Mondale made a good old-fashioned rousing speech accepting his nomination; he had the delegates cheering. Next, there was a film on Carter, so effective that it worked even though you realized it would be studied
for years to come as a masterpiece of propaganda.
Finally, Carter himself, with the glow of a winner, speaking low-key, speaking of honesty and decency, calling America not to greatness but to goodness: it was the single most effective speech I’ve ever heard.
If I read it, doubtless it would be run-of-the-mill. But Carter on the podium made it magic. I was mesmerized, thinking: This man might really be able to do all these things! And wouldn’t that be fantastic!
And because of the convention (and, to some extent, the Bicentennial) New York has got a good reputation again. The delegates cheered and chanted “We love New York!”
At the end of Carter’s speech, Rosalynn came up – they really seem to be in love – and the Mondales, and the Carter family, then Udall, Jackson, Brown, Wallace, Coretta King, Leonard Woodcock, Barbara Jordan, John Glenn, Frank Church and the rest, all up on the platform, united for at least the moment.
The delegates were cheering like crazy, waving placards, screaming, crying. It was like a mass hallucination. If this man were a dictator, I thought, this could be like Nazi Germany. But he’s a good man, and maybe he can be a great man – if only he doesn’t get shot.
The convention closed with Dr. Martin Luther King Sr. calling on God – no, informing us of God’s presence – and everyone singing “We Shall Overcome.”
Doubtless in the morning it will all seem slightly silly. But for now, at 2 AM, it’s euphoric, giving me, at least, the courage to go on and explore life.
Sunday, July 18, 1976
8 PM. Aside from some heavy lifting, I did nothing but goof off today, and I felt I was entitled to do so.
Last night I worked for over two hours and managed to come up with what I believe is a passably good story, “Kirchbachstrasse 121, 2800 Bremen,” loosely based on Avis and Helmut.
The idea for the story has been in my head for a long while, and I got the idea for the form while reading Clarence’s Reflex and Bone Structure.
Anyway, just to write two ten-page stories in a single day was gratification enough for me; it’s more than I’ve ever accomplished before and makes me feel somewhat better.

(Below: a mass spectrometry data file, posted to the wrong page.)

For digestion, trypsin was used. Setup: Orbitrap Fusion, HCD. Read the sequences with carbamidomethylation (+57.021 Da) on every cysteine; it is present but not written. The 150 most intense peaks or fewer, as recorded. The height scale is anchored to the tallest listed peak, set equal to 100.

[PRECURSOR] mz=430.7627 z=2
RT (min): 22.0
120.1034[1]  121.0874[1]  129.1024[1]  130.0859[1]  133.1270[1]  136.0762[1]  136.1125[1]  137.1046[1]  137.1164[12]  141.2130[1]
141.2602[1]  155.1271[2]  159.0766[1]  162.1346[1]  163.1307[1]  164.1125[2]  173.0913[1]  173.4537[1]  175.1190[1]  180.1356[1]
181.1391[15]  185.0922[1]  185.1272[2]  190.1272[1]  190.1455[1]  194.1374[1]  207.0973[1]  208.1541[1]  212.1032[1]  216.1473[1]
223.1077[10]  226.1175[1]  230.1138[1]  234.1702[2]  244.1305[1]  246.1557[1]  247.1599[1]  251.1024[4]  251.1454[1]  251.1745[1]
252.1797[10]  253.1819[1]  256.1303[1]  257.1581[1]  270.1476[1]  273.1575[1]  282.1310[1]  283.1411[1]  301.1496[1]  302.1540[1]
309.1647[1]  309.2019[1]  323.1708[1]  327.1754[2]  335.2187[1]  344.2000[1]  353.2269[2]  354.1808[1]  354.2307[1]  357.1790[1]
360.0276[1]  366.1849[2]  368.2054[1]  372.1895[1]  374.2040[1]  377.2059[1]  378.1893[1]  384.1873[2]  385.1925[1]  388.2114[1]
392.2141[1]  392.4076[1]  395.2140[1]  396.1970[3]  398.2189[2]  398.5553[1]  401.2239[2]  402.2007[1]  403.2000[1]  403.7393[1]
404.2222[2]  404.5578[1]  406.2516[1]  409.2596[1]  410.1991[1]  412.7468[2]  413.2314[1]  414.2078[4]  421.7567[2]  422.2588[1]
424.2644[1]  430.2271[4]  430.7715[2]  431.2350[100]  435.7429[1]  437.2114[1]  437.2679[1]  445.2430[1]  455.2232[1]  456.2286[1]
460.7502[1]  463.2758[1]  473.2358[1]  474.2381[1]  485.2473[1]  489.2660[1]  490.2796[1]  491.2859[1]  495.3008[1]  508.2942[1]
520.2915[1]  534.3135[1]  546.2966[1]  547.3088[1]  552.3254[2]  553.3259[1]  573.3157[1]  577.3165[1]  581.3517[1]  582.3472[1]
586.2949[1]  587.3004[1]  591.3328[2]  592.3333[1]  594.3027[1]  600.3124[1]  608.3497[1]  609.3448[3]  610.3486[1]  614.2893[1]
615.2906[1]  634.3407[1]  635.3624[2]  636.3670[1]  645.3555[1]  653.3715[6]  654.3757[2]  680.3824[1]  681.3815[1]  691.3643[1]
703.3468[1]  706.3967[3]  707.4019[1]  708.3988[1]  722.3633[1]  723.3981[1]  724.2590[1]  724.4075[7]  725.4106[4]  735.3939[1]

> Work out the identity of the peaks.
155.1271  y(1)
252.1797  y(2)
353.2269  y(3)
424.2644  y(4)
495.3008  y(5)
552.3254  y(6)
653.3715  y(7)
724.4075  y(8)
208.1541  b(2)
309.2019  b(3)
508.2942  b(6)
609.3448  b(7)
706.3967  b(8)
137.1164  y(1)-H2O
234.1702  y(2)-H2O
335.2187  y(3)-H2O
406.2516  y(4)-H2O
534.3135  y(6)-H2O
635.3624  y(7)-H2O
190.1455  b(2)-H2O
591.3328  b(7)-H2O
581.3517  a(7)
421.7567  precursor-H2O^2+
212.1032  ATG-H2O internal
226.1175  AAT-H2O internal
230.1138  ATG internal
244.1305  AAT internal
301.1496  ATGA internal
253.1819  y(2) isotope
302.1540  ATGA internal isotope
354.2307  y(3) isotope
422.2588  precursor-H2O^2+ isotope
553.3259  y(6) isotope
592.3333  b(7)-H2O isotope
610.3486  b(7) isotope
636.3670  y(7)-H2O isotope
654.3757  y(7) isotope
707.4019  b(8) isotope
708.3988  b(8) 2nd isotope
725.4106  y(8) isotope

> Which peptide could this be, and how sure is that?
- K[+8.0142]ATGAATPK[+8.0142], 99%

All during the week I’d had the awful feeling I was completely drained of ideas and would never write another story again. This shows me that slumps are natural and that creativity occurs in spurts, not on a set time-schedule.
At midnight, after finishing typing up the story, I fell into a deep sleep and awakened early this morning. In summer, early mornings are the best part of the day and I’ve been missing them.
I drove out to Rockaway and put my car in Riis Park, then walked to Neponsit and lay on my towel at the beach there for some time. Then, restless, I walked all the way to Mikey’s block, where I found him on the porch.
He was waiting for Larry and Stuie to come with Larry’s van so they could move his furniture to Larry’s garage, where it will stay for two weeks until Mikey moves into the apartment he’s taken on West 23rd Street between Seventh and Eighth Avenues across from the Chelsea Hotel.
Mikey’s mother is moving to her new place on Wednesday, and today Mikey took five carloads of stuff across the street. Their apartment was a mess, and both Mikey and his mother seemed exhausted and disgusted with the moving process.
It’s something I truly dread, and the logistics of our family moving out of this house after nearly twenty years are mind-boggling and stomach-churning.
Anyway, we did a lot of lifting and groaning and complaining but we finally got Mikey’s stuff outside, loaded onto the van and into Larry’s garage.
Back at Mikey’s house, while Larry was taking down the curtains – Larry is the ultimate handyperson who can fix anything – Mike and Cindy came over, too late to help very much. We did get some more things done, and Mike and Cindy and I went back to Larry’s, where he was on the porch with friends.
Mike’s been working at Financial Aid at Brooklyn College, though this past week he took off to learn sign language for the deaf at NYU. Cindy’s been offered a $200-a-week job at another insurance agency, and she can’t turn down the money even though she likes her present office.
We sat around Larry’s house and we got ice cream and then I walked on the beach to join Stuie and Anne and Mikey. Mikey looked very tired; because of the tuition business, he’s been working very late at John Jay and that hasn’t made things easier.